• National Park Quiz 45: Green   5 years 31 weeks ago

    John -

    Thanks for the suggestion! Wish I'd thought of the Green Lake Room myself.

    Based on the number Bob assigned to your comment, it looks like he's a bit backlogged, but maybe we can encourage him to get out to Carlsbad :-)

  • National Park Quiz 45: Green   5 years 31 weeks ago

    John, we have referred your remark to our Complaint Department, where I'm confident it will get all the attention that it deserves. Be sure to let us know if you don't get a reply within six weeks. Refer to complaint #031509-10363.

  • The 10 Best of Everything Families: An Ultimate Guide for Travelers   5 years 31 weeks ago

    My husband likes to buy these books and give them to my parents, just to see their reactions and hear the debate. The very word "families" is where the 1st problem of this book began, because the needs of a family with a 6th month old baby are dramatically different than those with teenagers. This book has big problems before even opening the cover. That being said, I am sure my Mother will getting it for a birthday present from her favorite son in law...

  • National Park Quiz 45: Green   5 years 31 weeks ago

    A major bungle on your part: you missed the Green Lake Room in Carlsbad Caverns National Park!

    Shame on you! You need to get down here and see this fabulous park!


  • National Park Service Ban on Lead Ammo, Fishing Gear Draws Ire of Shooting Sports Foundation   5 years 31 weeks ago

    I don't see the public or the system fightin' all that hard "to protect the long-term viability of our parks".

    I should have been more specific. The public being your average visitor has little input in how the parks are run. However, NGO's (non governmental organizations) Like NRA, Shooting sports foundation, Sierra Club, Greater Yellowstone Coalition, and many Friends of the "Name your favorite park" groups are all organized and actively pushing to protect the parks in ways they see fit.

    While this is off topic, I'll take a second to list some more auto related accommodations. Visitor education (handouts...even though many don't read them), wildlife road signs (not the average dear crossing signs), whenever possible managing road traffic with rangers when wildlife gather near roads, interp exhibits, interp safety messages, and creating more open roadsides to make wildlife more visible. Wildlife is not the only reason that the speed is lowered in park borders, car vs car is probably more hazardous than wildlife. Finally, in response to your comment about being skeptical about the influences of speed on auto induced wildlife mortality it seems that you are correct to be skeptical. Some animals, like the whitetail and bighorn sheep, don't always show the expected trend of slower=lower incidences. However, other species do react better to lower speed, like elk. Do a google scholar search for wildlife and road mortality for supporting evidence.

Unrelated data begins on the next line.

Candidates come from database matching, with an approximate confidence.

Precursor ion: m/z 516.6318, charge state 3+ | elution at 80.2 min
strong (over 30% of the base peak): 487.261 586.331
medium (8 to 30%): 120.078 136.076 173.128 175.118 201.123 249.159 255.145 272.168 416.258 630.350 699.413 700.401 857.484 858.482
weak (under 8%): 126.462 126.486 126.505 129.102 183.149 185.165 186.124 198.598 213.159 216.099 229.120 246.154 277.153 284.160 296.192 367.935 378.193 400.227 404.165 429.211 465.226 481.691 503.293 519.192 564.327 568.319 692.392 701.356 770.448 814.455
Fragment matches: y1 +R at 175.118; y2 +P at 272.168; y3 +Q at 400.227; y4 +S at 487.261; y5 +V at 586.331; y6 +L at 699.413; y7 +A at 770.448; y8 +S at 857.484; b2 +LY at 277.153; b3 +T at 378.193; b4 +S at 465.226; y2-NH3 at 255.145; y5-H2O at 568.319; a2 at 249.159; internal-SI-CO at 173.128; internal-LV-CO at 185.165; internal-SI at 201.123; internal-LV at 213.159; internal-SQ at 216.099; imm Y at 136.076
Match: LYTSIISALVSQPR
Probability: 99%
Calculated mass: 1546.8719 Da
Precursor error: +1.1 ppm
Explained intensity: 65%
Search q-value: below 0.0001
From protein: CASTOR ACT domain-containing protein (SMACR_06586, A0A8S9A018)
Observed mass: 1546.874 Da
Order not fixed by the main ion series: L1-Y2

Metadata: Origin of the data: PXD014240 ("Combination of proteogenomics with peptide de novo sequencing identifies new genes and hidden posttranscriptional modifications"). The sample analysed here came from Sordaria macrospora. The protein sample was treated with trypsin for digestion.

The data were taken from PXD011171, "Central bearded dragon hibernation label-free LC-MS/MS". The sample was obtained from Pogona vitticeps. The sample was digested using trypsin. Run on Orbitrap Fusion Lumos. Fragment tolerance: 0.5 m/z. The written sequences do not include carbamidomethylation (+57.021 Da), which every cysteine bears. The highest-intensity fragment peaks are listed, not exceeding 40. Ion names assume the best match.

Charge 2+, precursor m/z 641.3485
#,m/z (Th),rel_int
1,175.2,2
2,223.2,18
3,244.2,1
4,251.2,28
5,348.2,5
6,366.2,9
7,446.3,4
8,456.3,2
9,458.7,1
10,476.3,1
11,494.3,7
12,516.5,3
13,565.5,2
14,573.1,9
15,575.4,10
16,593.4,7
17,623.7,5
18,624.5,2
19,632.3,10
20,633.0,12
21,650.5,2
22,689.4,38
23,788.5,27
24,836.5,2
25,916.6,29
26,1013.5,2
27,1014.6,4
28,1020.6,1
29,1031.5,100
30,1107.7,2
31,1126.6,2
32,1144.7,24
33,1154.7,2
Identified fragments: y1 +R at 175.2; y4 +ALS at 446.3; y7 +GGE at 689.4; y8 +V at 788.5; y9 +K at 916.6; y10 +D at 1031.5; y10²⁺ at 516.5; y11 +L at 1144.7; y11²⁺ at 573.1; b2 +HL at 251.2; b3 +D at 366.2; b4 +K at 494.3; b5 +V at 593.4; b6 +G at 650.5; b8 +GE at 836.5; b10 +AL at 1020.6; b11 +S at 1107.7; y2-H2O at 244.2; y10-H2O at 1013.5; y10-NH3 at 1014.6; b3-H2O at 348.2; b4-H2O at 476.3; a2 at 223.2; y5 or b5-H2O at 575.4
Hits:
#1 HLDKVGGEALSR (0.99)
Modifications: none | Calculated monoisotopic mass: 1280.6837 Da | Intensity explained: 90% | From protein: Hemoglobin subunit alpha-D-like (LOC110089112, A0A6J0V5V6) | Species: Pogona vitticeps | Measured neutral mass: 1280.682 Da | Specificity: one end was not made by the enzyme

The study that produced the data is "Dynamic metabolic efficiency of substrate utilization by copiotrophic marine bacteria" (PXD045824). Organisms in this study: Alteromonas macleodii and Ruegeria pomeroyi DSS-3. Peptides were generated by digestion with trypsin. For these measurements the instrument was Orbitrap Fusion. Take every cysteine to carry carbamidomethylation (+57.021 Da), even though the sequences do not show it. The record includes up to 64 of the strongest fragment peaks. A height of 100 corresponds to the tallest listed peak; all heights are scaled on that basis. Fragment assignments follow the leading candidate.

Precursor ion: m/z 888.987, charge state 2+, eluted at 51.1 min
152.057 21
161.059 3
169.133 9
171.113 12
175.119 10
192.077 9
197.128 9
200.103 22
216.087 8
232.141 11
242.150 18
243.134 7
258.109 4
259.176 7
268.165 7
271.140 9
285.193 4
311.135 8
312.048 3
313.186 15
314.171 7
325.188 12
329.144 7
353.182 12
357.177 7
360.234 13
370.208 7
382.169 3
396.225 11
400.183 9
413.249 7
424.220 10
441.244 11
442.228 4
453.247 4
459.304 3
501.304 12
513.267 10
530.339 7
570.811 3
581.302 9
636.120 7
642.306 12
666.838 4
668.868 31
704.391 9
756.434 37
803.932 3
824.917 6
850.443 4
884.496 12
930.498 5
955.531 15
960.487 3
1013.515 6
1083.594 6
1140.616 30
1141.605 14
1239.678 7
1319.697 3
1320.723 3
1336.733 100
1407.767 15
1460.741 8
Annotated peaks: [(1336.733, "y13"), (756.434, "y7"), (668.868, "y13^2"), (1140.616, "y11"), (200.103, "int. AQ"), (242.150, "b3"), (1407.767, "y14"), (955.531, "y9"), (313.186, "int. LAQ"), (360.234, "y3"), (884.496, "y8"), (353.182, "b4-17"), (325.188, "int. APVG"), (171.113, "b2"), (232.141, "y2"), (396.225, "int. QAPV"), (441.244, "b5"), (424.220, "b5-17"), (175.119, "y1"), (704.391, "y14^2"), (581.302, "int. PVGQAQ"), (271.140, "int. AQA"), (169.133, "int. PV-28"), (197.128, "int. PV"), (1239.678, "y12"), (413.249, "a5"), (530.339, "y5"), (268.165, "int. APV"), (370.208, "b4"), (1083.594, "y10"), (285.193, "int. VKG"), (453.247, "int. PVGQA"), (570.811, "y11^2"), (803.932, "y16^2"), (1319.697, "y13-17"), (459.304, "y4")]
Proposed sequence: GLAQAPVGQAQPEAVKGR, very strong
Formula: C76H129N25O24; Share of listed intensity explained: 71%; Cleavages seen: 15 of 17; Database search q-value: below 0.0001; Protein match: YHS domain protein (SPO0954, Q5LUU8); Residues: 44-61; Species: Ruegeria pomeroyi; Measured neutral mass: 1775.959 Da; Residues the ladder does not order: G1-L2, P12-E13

Now back to the topic. Here are some opinions about nonlead ammo that run counter to many of the claims read in this blog. Note, this is on the "condorinfo" website, so they will be biased in the support of non-lead, second it is a PDF.

    Also, another google scholar search using lead ammunition produces finds over 100,000 sources of information. Many identifying the hazards of lead. But as RAH noted, some folks are not going to see this purely about limiting lead exposure to wildlife, people, and land. Maybe, it does have some political influence behind it. And it is right to call that out. But the science behind heavy metal poisoning is irrefutable. If sportspeople want to ensure that their hobbies and needs are protected they should be proactive in their use of science, and they should push back when their rights are challenged. I have seen a lot of the latter but less of the former in this discussion.

    As our ability to measure our own impacts on the environment increase, we should expect to see rules like this one change. Where there is room to lessen the impacts of use, the park's organic act pushes us to make the decision that are more likely to protect the long term viability of the resource.

    My god I sound preachy.

  • Carefully Providing Wheeled Access To Denali National Park and Preserve   5 years 31 weeks ago

    Our family went to Alaska last August and one highlight was the Tundra Wilderness Tour. I think it is a good balance between preserving the wilderness and allowing access. I would hate to see it opened to more traffic and reduce wildlife sightings. Being able to see the sweeping vista of Polychrome Basin was a memory I will carry with me for my lifetime. It also bolsters my belief of the need to protect places like these and take interest in our parks.